From where the trail ends in Manning Park; Tami, Schemes, myself and two new friends Jobin and Cougar, took a bus to Vancouver where Tami proceeded onto Portland and Schemes and I spent the day exploring this foreign city. Schemes and I then took a bus to Seattle from where she flew back to Southern California via Colorado for awhile before she goes to Antarctica to study rocks for a few months. I stayed for a few days in the Eastlake neighborhood with my friends Dave and Nikki from home. They’ve been living, working in and exploring different cities this year but the word is they’re about to road trip back to Mass and get married and all that good stuff. While I was there we went out to the mountains, swam in alpine lakes, explored the city, and ate noodles, it was great. From Seattle I decided to get myself down to Mt. Rainier NP to hike the wonderland trail. It took me a day of city buses, walking and hitchhiking to get there but I got there. I then proceeded to crush this trail. It’s 90 miles around the perimeter of the massive Mt Rainier and because of a glitch in the permit system for some reason I had to do a 36 mile day to get to my first campsite. Nbd. #crushcity. It was fun, nonstop nfa hiking from sun to sun for 3 days and arguably the most beautiful stretch of weather I had all summer. Plus the scenery was just the tops! Climbing Rainier is most definitely on my to do list.  From Rainier I hitched south towards Oregon. I caught a series of rides and made it to Cascade Locks where I caught up with my friend Roadrunner who had just recently returned from Burning Man. We had planned on hiking the Timberline trail but the weather up on Mt Hood turned to shit, so we headed towards the coast instead. First we spent a night at her folks house in Salem and her mom gave me a tour of Oregon’s capital. Along with Roadrunner’s dog Shasta aka Santa’s Little Helper we carried on to Pacific City and up to Rockaway beach where we stealth camped for the night. The next day we drove up the coast stopping at the Tillamook cheese factory, Cannon Beach the home of Haystack Rock of Goonies fame, up to Fort Stevens Park, to the city of Astoria, over to some waterfalls and through an elk reserve. It was a fun action packed beautiful day. A great way to spend my last full day on the west coast. Before returning to her life of living on the Columbia River Gorge and crushing mountains Roadrunner dropped me off in Portland where I met up with Tami for noodles and she put me up for the night. After getting to Canada Tami had returned to her off trail life in Portland but I have a feeling she’ll be hiking the long miles again sooner rather than later.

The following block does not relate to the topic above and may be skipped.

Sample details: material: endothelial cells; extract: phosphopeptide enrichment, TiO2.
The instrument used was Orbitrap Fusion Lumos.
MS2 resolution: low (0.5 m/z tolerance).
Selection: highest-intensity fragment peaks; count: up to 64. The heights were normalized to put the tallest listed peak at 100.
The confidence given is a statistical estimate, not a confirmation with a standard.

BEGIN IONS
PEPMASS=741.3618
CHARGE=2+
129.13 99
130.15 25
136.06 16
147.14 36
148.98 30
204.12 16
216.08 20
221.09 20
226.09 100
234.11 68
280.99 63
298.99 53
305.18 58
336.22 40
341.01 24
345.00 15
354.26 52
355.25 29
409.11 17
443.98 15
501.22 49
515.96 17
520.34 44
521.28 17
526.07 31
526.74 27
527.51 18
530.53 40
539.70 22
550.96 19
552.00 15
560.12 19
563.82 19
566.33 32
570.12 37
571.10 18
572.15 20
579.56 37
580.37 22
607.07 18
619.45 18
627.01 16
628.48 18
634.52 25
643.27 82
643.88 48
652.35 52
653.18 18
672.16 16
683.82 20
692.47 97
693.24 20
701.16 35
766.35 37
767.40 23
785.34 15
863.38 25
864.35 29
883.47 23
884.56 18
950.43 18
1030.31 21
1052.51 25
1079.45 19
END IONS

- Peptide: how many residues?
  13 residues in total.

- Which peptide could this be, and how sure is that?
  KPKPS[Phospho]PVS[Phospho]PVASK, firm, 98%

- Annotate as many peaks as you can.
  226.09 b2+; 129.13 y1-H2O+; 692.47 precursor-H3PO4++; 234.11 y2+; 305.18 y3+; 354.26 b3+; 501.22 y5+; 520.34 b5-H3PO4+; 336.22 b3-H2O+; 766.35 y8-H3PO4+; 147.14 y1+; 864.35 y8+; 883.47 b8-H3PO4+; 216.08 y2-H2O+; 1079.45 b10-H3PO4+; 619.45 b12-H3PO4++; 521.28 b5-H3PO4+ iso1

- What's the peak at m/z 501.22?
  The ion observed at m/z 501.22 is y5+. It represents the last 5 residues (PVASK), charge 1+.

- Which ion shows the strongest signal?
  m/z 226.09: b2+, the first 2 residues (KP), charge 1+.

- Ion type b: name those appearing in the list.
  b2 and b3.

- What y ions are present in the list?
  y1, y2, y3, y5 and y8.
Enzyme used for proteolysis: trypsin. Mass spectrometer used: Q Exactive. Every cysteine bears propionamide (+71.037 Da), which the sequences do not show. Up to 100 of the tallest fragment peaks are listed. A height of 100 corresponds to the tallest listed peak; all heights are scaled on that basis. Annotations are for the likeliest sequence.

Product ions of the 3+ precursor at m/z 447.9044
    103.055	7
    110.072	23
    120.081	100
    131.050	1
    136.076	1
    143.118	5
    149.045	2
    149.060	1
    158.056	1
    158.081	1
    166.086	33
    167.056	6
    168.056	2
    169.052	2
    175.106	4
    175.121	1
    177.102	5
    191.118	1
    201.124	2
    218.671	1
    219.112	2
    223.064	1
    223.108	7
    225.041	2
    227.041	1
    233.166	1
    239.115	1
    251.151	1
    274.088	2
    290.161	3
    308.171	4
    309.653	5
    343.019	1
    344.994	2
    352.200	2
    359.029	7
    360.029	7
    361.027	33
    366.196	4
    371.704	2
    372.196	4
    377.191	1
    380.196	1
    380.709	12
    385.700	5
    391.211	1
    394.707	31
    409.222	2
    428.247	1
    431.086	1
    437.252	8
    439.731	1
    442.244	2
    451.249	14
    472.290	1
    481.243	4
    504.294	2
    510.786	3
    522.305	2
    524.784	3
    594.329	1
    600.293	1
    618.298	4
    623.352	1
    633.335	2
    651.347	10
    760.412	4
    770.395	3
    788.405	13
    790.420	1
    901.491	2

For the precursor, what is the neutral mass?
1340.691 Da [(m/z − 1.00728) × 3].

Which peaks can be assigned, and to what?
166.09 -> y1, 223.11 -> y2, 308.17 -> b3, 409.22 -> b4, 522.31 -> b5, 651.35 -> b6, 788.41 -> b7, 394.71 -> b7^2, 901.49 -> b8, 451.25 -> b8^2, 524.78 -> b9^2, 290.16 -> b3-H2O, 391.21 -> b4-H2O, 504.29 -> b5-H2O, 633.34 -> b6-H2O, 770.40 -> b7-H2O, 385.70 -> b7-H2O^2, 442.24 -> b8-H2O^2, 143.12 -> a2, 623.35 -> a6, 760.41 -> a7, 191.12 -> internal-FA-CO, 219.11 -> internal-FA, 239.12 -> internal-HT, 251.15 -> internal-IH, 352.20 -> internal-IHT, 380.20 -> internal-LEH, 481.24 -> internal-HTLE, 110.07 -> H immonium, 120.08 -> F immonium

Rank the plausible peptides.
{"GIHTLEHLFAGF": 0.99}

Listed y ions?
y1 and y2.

I’m flying to Boston and about to return to my life in Lynn for awhile. I’m happy about it, excited to see family and especially looking forward to meeting my brand new nephew Will. I’ve got some good stuff coming up too; hoping to get back into climbing and also running again since I signed up for the Stonecat 50 miler in November and I anticipate this winter to be chock full of skiing and snowshoeing. It’s a lot of fun to live in the woods, spend every night in a different place and travel wherever I want to go but the time has come to go home. And as much as I love the Pacific Northwest and the mountains, Lynn is home and I have a nice little life there. Real talk though, can’t wait to do it again!! 

“To Live is to Fly” -TVZ

-Endless 

Instagram @endlesspsummer

Thank you to everybody that helped me do my thing. Rides. Meals. A place to stay. Taking time out of your life for me. People were so gracious. If any of you come through Massachusetts make sure to get in touch. I’d love to return the favor as long as I’m not on a trail somewhere. You know when people say stuff like that you have to be careful because there’s people like me that will always take you up on it. S+M, Schemes, Endless, TimTamSlamMt JeffersonRoadrunner and Shasta